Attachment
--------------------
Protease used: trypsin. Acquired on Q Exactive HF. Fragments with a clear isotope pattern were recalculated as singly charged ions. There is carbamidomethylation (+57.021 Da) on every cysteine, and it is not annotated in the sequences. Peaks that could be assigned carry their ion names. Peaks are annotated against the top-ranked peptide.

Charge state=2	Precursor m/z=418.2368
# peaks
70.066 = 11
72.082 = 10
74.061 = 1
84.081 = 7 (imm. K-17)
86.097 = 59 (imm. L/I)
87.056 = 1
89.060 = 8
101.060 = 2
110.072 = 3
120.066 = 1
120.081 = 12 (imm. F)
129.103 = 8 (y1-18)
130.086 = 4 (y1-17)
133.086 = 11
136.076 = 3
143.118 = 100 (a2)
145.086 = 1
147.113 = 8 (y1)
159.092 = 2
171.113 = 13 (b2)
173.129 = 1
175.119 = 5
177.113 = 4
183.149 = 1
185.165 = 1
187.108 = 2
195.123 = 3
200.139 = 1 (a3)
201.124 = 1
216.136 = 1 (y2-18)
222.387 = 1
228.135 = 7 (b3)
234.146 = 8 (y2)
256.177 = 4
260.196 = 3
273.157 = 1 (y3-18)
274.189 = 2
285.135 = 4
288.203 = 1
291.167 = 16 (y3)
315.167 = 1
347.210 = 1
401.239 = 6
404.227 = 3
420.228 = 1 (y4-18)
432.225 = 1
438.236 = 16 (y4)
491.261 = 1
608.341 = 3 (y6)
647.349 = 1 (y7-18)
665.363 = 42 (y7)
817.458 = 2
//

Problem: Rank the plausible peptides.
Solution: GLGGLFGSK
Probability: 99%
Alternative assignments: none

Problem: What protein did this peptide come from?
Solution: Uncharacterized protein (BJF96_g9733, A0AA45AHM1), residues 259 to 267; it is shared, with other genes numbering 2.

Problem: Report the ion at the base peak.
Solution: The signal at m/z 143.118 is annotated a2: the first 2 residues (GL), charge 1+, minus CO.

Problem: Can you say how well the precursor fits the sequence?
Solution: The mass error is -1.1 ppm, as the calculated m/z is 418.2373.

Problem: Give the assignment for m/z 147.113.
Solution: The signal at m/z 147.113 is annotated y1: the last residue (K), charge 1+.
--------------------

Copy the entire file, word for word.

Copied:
Protease used: trypsin. Acquired on Q Exactive HF. Fragments with a clear isotope pattern were recalculated as singly charged ions. There is carbamidomethylation (+57.021 Da) on every cysteine, and it is not annotated in the sequences. Peaks that could be assigned carry their ion names. Peaks are annotated against the top-ranked peptide.

Charge state=2	Precursor m/z=418.2368
# peaks
70.066 = 11
72.082 = 10
74.061 = 1
84.081 = 7 (imm. K-17)
86.097 = 59 (imm. L/I)
87.056 = 1
89.060 = 8
101.060 = 2
110.072 = 3
120.066 = 1
120.081 = 12 (imm. F)
129.103 = 8 (y1-18)
130.086 = 4 (y1-17)
133.086 = 11
136.076 = 3
143.118 = 100 (a2)
145.086 = 1
147.113 = 8 (y1)
159.092 = 2
171.113 = 13 (b2)
173.129 = 1
175.119 = 5
177.113 = 4
183.149 = 1
185.165 = 1
187.108 = 2
195.123 = 3
200.139 = 1 (a3)
201.124 = 1
216.136 = 1 (y2-18)
222.387 = 1
228.135 = 7 (b3)
234.146 = 8 (y2)
256.177 = 4
260.196 = 3
273.157 = 1 (y3-18)
274.189 = 2
285.135 = 4
288.203 = 1
291.167 = 16 (y3)
315.167 = 1
347.210 = 1
401.239 = 6
404.227 = 3
420.228 = 1 (y4-18)
432.225 = 1
438.236 = 16 (y4)
491.261 = 1
608.341 = 3 (y6)
647.349 = 1 (y7-18)
665.363 = 42 (y7)
817.458 = 2
//

Problem: Rank the plausible peptides.
Solution: GLGGLFGSK
Probability: 99%
Alternative assignments: none

Problem: What protein did this peptide come from?
Solution: Uncharacterized protein (BJF96_g9733, A0AA45AHM1), residues 259 to 267; it is shared, with other genes numbering 2.

Problem: Report the ion at the base peak.
Solution: The signal at m/z 143.118 is annotated a2: the first 2 residues (GL), charge 1+, minus CO.

Problem: Can you say how well the precursor fits the sequence?
Solution: The mass error is -1.1 ppm, as the calculated m/z is 418.2373.

Problem: Give the assignment for m/z 147.113.
Solution: The signal at m/z 147.113 is annotated y1: the last residue (K), charge 1+.